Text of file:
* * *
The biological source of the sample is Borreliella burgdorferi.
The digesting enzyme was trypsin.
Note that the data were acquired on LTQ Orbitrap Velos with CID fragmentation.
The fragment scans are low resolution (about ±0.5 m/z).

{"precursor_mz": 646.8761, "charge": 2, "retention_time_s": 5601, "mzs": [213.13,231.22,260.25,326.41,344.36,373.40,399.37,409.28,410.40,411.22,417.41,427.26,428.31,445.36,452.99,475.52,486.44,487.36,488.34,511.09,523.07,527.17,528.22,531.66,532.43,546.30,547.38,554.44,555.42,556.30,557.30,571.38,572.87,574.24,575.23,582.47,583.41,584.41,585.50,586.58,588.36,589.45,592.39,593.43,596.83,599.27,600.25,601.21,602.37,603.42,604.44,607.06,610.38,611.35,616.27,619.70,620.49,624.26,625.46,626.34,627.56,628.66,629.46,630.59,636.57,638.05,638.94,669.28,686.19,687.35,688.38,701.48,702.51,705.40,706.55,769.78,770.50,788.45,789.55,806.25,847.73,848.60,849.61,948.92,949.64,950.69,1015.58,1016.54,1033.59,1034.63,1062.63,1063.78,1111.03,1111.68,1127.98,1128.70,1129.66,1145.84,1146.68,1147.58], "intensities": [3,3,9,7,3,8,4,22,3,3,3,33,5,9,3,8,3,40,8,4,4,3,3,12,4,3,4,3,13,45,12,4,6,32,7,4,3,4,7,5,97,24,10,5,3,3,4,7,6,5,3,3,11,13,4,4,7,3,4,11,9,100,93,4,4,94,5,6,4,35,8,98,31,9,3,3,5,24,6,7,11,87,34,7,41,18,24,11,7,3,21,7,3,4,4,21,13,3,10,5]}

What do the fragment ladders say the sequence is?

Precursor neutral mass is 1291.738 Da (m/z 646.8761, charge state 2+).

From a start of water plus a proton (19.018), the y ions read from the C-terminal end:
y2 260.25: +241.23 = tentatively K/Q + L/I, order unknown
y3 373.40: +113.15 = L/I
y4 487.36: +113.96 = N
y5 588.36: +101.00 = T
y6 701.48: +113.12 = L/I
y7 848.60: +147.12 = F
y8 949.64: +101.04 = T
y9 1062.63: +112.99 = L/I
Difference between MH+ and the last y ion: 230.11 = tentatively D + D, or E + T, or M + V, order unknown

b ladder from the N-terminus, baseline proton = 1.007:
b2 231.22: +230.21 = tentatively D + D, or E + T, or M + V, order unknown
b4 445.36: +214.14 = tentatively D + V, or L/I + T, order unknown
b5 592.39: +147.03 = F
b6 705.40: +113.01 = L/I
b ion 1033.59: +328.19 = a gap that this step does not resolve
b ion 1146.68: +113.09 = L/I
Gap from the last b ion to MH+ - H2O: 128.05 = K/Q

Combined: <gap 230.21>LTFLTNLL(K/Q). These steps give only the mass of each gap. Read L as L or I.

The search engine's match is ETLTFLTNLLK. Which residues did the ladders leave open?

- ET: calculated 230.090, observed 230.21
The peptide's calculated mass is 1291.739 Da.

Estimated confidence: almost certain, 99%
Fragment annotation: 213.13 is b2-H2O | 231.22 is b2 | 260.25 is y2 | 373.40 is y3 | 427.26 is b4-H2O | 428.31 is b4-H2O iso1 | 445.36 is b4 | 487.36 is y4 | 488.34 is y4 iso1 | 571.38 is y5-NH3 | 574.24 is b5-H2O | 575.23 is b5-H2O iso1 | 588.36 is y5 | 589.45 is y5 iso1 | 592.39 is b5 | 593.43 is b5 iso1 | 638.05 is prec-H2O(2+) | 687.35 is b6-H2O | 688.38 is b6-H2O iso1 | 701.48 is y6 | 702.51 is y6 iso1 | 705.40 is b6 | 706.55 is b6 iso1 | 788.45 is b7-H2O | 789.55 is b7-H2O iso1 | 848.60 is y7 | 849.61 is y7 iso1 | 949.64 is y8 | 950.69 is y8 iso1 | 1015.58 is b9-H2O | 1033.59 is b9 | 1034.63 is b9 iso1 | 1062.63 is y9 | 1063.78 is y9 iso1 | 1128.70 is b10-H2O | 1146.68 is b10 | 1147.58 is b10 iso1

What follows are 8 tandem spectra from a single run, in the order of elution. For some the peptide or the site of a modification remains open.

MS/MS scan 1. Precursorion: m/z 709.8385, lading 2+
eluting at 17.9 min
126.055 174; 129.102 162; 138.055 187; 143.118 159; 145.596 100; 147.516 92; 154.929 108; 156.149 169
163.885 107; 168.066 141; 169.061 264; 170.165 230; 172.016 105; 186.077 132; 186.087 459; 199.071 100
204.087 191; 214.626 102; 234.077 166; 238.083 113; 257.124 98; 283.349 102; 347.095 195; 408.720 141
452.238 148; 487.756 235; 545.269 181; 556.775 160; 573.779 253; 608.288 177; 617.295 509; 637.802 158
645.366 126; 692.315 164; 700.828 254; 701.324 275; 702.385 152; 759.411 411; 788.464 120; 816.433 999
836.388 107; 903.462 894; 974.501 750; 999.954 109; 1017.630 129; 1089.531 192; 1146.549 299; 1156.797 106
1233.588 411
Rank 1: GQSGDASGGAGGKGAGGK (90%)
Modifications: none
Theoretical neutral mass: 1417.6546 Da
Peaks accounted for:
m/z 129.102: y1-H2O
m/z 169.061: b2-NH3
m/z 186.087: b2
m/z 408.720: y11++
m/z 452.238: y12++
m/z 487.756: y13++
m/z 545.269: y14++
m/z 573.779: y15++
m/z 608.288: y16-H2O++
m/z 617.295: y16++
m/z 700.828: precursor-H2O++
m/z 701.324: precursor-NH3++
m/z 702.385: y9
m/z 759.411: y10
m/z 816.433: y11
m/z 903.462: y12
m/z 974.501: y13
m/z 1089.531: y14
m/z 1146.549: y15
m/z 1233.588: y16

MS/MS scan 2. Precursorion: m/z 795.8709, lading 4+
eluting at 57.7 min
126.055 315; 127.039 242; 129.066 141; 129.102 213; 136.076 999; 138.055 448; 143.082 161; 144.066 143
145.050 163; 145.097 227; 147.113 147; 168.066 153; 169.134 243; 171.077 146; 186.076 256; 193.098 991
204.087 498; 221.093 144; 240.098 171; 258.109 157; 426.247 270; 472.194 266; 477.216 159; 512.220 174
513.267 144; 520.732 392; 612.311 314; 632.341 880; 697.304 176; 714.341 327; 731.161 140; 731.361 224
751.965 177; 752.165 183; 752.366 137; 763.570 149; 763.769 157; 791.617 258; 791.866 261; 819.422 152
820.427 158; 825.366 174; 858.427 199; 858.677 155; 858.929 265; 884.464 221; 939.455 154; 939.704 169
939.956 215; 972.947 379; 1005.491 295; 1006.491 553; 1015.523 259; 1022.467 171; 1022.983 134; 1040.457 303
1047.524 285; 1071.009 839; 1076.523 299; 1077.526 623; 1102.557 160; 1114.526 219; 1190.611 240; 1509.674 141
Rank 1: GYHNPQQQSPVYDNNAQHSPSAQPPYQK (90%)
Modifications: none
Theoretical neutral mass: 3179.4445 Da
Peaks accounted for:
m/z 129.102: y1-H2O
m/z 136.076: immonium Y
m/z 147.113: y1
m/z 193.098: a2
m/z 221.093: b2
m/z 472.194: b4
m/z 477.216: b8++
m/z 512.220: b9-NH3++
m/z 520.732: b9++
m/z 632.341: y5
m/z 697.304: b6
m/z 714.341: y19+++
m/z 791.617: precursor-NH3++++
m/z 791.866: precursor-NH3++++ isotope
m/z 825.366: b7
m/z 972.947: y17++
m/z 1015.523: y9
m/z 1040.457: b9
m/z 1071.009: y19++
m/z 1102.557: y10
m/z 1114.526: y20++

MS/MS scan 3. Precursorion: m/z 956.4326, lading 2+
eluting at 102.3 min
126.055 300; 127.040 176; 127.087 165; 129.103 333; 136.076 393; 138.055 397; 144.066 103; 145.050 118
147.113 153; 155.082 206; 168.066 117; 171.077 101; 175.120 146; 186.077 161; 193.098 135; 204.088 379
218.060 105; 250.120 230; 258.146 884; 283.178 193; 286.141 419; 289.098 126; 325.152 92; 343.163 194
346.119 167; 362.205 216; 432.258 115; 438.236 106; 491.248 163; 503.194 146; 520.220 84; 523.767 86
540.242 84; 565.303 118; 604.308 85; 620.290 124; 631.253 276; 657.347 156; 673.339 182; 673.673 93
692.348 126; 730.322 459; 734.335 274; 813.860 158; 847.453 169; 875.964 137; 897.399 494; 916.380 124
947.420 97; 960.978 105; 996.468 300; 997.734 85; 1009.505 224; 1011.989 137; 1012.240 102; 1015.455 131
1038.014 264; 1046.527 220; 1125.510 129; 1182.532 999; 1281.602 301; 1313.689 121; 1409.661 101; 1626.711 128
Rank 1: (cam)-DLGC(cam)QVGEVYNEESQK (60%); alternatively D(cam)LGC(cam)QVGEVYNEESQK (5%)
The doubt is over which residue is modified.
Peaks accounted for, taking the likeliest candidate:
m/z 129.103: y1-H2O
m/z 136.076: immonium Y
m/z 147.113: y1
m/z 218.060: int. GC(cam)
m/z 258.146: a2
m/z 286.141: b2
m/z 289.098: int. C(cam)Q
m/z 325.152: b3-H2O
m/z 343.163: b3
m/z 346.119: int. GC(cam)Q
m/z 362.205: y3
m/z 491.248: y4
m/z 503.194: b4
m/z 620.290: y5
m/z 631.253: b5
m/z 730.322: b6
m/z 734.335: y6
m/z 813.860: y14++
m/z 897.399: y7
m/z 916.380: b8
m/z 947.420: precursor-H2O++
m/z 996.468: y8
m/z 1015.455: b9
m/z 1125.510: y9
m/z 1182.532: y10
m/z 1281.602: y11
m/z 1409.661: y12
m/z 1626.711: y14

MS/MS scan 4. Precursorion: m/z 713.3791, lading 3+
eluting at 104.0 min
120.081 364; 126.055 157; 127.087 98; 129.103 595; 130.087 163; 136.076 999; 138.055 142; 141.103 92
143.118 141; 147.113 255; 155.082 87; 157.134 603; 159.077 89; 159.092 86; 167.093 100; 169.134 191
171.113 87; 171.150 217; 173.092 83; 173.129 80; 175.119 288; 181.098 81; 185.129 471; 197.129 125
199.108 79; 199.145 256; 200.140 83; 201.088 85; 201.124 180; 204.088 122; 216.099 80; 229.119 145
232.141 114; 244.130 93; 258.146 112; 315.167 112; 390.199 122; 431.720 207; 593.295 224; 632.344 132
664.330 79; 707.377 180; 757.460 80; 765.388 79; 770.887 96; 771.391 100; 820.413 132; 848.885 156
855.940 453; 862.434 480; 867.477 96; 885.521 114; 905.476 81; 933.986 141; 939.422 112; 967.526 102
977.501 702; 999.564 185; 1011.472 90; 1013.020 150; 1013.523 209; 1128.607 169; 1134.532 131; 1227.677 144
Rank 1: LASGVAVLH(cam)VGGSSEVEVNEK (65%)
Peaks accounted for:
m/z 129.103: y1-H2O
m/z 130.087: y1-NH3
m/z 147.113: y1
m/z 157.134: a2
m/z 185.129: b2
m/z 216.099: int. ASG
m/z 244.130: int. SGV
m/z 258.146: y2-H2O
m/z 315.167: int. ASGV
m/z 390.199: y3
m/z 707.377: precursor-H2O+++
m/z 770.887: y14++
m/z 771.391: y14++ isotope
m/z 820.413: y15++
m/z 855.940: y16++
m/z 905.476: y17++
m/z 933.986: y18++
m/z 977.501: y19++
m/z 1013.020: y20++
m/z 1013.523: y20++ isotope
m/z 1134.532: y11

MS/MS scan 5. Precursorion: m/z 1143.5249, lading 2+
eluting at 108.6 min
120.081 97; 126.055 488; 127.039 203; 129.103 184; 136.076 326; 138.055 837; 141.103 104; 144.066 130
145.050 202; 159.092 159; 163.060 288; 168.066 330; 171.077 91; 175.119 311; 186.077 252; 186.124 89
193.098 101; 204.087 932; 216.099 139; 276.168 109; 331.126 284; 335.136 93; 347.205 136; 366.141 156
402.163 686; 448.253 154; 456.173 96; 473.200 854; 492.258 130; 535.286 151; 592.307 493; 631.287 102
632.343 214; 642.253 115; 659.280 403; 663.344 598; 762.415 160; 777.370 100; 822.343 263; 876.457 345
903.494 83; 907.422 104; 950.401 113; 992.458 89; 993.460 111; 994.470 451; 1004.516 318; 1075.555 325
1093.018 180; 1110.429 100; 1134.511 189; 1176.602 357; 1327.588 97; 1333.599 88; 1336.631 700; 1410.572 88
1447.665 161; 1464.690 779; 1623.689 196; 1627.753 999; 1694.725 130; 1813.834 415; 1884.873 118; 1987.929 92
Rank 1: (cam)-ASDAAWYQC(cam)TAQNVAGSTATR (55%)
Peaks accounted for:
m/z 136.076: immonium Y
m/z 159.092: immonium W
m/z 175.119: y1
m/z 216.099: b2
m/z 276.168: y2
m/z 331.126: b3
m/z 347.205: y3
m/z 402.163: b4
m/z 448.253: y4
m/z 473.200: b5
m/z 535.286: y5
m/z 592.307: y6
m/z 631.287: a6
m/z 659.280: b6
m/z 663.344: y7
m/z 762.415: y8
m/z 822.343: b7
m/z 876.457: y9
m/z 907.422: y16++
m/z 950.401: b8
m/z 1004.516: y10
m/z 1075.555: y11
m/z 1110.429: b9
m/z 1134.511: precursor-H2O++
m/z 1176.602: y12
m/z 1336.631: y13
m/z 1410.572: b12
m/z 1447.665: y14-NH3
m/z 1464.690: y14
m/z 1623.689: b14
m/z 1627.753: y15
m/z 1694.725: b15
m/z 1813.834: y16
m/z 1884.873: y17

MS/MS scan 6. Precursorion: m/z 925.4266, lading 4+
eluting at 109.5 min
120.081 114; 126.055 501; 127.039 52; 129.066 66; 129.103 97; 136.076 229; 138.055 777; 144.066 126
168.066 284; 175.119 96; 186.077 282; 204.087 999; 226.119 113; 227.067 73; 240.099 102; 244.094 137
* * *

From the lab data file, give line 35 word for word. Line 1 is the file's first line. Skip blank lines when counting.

126.055 174; 129.102 162; 138.055 187; 143.118 159; 145.596 100; 147.516 92; 154.929 108; 156.149 169